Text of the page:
Flight-period Central Europe: from Mid May to Mid September

  Jan Feb Mar Apr May Jun Jul Aug Sep Oct Nov Dec

Conservation Status in Austria: Least Concern (LC)


Easy to spot, six clearly separated red spots and black antenna tips. But be careful it is very similar to the Z. transalpina.


  • English: Six-spot Burnet
  • German/Austrian: Sechsfleckwidderchen
  • Danish: Seksplettet køllesværmer
  • Image: 1920x1080
  • Location: Austria, Niederösterreich, Ober-Danegg
  • Date: 13/07/2008
  • Copyright: Per Hoffmann Olsen
  • Camera: Canon EOS 30D
  • Lens: Sigma 150mm APO Macro


The red spots on the Z. transalpina are a little smaller and further away from each other than the Z. filipendulae, but that is not enough to identify it. On the forewing undersides of the Z. transalpina the spots are grown together, this is not the case with Z. filipendulae. The tip of the Z. transalpina antennas are yellow in contrast to Z. filipendulaes black tips.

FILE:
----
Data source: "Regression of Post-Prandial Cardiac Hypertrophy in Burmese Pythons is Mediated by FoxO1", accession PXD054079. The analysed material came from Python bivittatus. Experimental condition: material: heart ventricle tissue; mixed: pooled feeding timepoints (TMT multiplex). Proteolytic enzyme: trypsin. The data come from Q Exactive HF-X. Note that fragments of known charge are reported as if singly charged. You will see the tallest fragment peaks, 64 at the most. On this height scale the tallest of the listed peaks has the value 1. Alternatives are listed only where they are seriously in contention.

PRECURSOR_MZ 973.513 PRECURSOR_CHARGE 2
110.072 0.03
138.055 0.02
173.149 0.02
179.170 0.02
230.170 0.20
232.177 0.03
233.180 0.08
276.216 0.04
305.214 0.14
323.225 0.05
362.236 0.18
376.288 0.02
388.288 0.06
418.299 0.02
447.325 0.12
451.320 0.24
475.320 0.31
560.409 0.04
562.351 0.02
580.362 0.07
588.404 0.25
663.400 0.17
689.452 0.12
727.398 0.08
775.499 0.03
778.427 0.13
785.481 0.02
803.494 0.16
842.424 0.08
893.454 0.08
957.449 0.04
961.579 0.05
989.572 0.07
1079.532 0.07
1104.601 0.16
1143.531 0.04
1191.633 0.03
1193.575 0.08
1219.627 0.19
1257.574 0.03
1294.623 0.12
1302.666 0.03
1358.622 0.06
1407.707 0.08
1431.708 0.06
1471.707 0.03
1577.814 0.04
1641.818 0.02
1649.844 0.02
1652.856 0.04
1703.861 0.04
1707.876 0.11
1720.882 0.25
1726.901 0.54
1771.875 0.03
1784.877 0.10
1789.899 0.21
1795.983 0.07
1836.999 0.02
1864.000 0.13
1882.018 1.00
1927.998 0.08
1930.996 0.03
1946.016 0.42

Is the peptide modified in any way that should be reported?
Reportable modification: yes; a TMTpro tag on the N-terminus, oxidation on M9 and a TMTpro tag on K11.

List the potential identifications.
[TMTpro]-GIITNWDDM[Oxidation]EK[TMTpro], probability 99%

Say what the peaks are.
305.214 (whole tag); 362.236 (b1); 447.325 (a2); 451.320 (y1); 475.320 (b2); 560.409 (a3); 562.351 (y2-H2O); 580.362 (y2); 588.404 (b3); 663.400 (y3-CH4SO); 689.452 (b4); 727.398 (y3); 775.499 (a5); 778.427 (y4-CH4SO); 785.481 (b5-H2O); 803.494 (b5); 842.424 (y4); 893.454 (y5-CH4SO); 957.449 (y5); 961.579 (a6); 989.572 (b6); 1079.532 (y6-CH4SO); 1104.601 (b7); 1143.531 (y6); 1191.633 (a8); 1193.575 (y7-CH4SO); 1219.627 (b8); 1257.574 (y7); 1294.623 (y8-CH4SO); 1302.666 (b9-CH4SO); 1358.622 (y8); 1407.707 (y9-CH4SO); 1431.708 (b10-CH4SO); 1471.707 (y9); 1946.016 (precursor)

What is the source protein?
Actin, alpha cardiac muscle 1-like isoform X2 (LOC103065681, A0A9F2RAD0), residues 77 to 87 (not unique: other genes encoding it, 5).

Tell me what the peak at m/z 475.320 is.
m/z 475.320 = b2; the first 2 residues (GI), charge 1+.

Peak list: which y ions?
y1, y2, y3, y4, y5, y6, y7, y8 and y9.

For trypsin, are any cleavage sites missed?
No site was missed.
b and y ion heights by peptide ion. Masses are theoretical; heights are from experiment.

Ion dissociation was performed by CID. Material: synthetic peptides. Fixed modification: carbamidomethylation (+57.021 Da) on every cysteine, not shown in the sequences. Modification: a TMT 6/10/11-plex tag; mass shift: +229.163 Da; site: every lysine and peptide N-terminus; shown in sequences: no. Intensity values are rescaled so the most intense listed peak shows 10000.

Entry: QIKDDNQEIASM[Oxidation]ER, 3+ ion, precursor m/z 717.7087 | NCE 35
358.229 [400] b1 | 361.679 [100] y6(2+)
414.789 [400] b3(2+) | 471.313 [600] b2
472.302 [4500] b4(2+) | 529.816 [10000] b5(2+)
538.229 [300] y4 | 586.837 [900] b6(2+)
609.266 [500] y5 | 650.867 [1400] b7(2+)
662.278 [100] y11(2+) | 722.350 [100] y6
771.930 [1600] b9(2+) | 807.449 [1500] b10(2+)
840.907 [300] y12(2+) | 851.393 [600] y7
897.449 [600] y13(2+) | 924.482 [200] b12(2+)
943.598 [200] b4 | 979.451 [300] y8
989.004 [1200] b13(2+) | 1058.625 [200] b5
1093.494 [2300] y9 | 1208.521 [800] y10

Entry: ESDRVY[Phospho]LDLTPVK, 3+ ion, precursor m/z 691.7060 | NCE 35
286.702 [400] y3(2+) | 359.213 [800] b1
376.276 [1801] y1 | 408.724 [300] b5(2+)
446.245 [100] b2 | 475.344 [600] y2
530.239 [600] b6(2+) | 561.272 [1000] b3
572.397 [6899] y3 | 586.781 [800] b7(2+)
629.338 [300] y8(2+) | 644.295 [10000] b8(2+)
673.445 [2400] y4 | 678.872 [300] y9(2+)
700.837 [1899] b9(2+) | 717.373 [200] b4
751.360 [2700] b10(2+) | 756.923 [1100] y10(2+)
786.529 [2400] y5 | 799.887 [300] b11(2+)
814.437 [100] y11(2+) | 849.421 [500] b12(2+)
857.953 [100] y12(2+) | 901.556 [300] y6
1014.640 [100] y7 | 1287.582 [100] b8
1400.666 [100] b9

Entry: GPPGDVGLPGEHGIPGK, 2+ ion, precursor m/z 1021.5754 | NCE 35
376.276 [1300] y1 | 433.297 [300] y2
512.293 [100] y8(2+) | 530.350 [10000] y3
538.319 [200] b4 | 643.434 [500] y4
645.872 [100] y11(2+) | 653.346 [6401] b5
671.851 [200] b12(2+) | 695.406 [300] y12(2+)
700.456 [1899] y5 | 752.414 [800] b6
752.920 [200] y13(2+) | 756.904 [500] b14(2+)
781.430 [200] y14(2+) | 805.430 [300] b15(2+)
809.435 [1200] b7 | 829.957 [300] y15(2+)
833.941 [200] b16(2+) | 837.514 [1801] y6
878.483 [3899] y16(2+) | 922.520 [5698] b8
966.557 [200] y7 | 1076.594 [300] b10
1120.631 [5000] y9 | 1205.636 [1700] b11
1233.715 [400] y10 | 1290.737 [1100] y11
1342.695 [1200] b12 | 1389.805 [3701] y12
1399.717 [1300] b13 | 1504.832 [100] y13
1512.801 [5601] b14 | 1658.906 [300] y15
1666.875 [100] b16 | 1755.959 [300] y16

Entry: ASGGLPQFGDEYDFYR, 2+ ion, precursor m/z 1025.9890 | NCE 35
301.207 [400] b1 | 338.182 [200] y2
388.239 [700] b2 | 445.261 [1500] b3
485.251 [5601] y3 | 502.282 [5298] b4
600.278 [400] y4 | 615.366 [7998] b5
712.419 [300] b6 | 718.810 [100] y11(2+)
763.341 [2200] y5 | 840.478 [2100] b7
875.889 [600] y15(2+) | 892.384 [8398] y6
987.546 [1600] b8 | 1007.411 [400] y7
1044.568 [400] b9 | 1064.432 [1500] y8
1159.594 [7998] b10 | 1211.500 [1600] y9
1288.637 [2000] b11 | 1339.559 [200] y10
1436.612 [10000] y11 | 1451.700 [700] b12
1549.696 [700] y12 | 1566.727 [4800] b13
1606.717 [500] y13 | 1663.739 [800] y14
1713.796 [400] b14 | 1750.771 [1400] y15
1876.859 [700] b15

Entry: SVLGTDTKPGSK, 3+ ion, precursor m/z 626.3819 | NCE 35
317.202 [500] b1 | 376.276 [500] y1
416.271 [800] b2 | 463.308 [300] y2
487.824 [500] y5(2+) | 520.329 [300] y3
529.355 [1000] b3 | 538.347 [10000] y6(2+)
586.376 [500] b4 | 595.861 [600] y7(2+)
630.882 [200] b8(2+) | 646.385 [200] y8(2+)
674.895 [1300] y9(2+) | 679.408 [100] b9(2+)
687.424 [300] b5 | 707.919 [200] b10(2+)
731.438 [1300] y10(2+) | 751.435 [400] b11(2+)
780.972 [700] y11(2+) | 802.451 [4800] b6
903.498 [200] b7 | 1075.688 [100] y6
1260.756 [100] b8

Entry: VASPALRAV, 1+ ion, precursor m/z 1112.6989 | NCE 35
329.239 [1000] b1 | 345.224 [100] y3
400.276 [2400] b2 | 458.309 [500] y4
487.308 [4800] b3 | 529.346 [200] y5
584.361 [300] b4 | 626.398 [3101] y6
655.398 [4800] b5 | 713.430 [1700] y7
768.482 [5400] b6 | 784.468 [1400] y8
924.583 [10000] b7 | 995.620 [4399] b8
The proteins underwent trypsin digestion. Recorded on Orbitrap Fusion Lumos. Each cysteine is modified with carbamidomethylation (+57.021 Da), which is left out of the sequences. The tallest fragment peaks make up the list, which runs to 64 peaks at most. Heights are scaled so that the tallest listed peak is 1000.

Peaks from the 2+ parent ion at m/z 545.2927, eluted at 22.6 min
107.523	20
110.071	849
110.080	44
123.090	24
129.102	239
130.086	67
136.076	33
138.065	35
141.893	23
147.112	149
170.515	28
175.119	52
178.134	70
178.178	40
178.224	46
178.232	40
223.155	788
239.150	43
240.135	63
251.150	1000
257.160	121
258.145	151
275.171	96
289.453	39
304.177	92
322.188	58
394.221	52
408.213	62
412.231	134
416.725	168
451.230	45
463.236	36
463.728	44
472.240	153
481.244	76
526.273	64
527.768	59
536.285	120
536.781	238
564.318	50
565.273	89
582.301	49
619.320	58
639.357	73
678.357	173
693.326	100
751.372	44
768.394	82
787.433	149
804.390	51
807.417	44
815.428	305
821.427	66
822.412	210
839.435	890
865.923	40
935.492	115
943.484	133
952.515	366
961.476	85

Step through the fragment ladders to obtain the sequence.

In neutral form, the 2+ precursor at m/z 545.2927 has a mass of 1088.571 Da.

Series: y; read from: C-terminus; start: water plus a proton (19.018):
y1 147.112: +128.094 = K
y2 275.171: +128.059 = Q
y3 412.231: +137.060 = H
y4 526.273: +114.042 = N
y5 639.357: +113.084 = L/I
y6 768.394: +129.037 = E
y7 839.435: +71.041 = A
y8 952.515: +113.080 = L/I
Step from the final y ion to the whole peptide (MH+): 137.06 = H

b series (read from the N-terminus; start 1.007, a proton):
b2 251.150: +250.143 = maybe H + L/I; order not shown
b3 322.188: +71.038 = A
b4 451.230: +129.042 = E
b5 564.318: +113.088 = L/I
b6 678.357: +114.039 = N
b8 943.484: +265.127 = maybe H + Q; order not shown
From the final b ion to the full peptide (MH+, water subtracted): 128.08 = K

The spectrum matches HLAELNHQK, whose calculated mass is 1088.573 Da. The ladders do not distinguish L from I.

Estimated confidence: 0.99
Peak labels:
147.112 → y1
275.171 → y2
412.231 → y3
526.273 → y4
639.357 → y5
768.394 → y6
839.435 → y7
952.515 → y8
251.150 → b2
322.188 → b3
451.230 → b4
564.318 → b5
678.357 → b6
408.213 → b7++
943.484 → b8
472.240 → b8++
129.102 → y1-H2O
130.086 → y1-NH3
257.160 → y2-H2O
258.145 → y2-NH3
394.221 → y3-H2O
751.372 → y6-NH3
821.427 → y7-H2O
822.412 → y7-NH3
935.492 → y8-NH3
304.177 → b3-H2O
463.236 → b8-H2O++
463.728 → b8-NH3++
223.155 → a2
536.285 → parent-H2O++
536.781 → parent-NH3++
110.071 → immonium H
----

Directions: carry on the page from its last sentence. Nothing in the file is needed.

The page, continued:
There is another species which could be confused with Z. filipendulae and that is the Z. angelicae. The number of spots vary from 5 to 6, but the antenna tips are always clearly white.

More help here: http://www.lepiforum.de/lepiwiki.pl?Zygaenidae 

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